coping mechanism

Psalm 85:2 You forgave the iniquity of your people; you pardoned all their sin.

My coping mechanism is figuring shit out.

(Hey, Church Ladies who asked for my blog address! Yes, sometimes I cuss, here!)

I’m an Enneagram 5, if that means anything to you. If it doesn’t, well, it mostly means that my coping mechanism is figuring shit out. I want to understand WHY things are happening. I want the patterns to fall into place and make sense.

Aside from the obvious trauma of this pandemic: being stuck at home alone for nine months, every detail of my job getting shifted just enough to be maddening, watching people fall ill and die, witnessing the exponential fear and grief and loss…you know, aside from all THAT, what has been hardest for me, a 5 who needs to *understand,* is not knowing why it seems like half the country has lost their ever-loving minds.

Why, in the midst of a national emergency, are so many of us refusing to believe that the virus is real? Why are so many of us refusing to put a tiny piece of cloth over our face in order to save someone else’s life? Why are so many of us so freaking angry about the Movement for Black Lives? Why are so many churches continuing to kill people with their worship? I DO NOT UNDERSTAND.

In my (over-educated, generally trusting, middle-class white lady liberal) head, it seems so simple: people all around us are being actively harmed. We should do all that we can to protect everyone. For the life of me, I have not been able to understand why that very simple principle isn’t operating for everyone.

If you haven’t figured it out by now, I write to figure shit out. That’s what this is, a spiritual practice of understanding.

I heard two things yesterday that made me wonder about an explanation…

First, this thread on Twitter about nurses in East Tennessee treating patients who – until their dying breath – do not believe that COVID is real. The reporter interviewed nurses and praised their dedication amidst massive misinformation – from Facebook, in particular – about the virus, specifically that hospitals were profiting off of COVID-19. The thread went viral, and another journalist – whose grandfather died of COVID in one of the Ballad Health hospitals that those nurses worked in – added an important wrinkle to the story: The health system is a monopoly in the region, closed the neonatal intensive care unit and downgraded the trauma care when it arrived as a merger of two systems, has sued low income patients over unpaid medical bills, consolidated critical care in a way that makes it much farther away and harder to reach for many patients, and..a surgeon let a local CEO make the first cut in a surgery?!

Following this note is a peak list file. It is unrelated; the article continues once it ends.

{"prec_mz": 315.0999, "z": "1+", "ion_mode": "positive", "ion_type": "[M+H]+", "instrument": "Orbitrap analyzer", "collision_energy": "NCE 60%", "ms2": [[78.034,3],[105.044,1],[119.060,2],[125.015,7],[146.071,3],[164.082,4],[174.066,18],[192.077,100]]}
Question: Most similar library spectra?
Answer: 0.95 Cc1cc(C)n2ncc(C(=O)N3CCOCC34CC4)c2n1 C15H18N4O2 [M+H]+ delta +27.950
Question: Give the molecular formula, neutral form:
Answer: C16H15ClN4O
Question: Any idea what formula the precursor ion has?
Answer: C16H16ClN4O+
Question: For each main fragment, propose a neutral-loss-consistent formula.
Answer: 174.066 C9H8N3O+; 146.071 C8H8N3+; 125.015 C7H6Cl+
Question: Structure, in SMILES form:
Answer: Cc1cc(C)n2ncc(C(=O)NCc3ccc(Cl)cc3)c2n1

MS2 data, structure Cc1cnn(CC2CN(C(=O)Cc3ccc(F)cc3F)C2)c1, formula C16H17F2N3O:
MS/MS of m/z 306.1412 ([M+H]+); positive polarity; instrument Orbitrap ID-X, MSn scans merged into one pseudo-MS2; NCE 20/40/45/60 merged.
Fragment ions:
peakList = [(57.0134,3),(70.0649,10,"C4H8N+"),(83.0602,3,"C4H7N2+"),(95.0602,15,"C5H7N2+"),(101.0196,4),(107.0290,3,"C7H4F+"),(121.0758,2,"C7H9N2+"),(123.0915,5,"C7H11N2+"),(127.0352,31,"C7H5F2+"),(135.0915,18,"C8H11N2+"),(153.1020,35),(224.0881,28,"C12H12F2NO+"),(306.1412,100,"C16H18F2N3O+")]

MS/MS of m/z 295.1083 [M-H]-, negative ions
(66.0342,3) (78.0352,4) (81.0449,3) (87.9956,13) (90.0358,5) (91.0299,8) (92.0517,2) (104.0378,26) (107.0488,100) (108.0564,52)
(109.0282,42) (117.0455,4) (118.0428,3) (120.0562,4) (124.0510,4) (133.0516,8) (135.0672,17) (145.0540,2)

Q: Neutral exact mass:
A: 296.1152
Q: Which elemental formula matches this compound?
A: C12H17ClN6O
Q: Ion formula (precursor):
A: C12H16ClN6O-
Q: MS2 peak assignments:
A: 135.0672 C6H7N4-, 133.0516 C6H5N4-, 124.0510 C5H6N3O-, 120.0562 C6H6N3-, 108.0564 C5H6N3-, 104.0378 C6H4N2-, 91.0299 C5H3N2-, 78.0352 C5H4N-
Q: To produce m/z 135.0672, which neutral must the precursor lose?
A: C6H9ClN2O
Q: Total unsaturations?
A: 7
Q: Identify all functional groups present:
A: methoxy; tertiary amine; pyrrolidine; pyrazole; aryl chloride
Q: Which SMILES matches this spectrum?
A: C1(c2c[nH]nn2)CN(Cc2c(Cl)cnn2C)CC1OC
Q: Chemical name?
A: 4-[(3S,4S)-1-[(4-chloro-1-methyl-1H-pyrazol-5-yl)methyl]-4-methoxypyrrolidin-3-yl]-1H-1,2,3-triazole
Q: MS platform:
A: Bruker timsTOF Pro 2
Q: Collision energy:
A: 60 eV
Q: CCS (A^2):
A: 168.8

All that is to say that in a place where healthcare companies are so clearly operating against patient interest, contributing to economic crises and compounding the challenges of rural life, why in the world would we expect people to trust them about something so new and huge?

In her book, “What You Are Getting Wrong About Appalachia,” Elizabeth Catte says that the history of Appalachia is the history of extraction. This part of the world is a place where rich, hateful people have parachuted in – generation after generation – to steal what they can, whether it be coal, land, labor or scapegoat material. They have done this without any care or respect, whatsoever, for the people who live there. When the story that you hear is that the big corporate hospital – who has already taken away your NICU and moved trauma unit another thirty miles away and oh, yeah, by the way, is suing your friends and neighbors who can’t pay their crushing medical debt – is profiting off this supposed “virus,” just like every other corporation and government program has done for the past hundred years, well, I’d say that there’s good reason to believe that story.

The second thing I heard was closer to home: someone I love and trust confided that they were reluctant to get the COVID-19 vaccine when it became available – not because they don’t trust that a vaccine exists, not because they don’t want to care for others, but because they are Black – and the history of Black people & healthcare in this country is even more disgusting and extractive than all that I’ve just described about Appalachia. Have you ever heard of the Tuskegee Experiment?

What Black Americans and Appalachian Americans know is that big government and big business are not trustworthy. This is not a redneck, backwoods, uninformed way of thinking: it is a wisdom and wariness borne of real experience and real suffering. When we – when I – write off these neighbors and siblings as being ornery or ignorant or uncaring, the consequence is actually reifying the oppressive systems and structures that lead to the mistrust. If all these skeptical people are wrong and illiterate, then the system can retain its image of right and good. Extractive and racist industries like coal mining and healthcare get to keep extracting resources and killing people. When we write off individuals, we cede power to evil systems.

I’m still trying to figure shit out. It’s what I do. But the attempt to name SYSTEMS as evil and PEOPLE as trustworthy is really important. Our current disaster is not the fault of COVID-denying Appalachians or vaccine-reluctant Black people. The blame lies with the structures and systems that have, for generations, trampled over beloved people in their haste to lie, cheat and steal their way to hoarding power.

Forgive us, God, for allowing such sinful systems to rule our lives.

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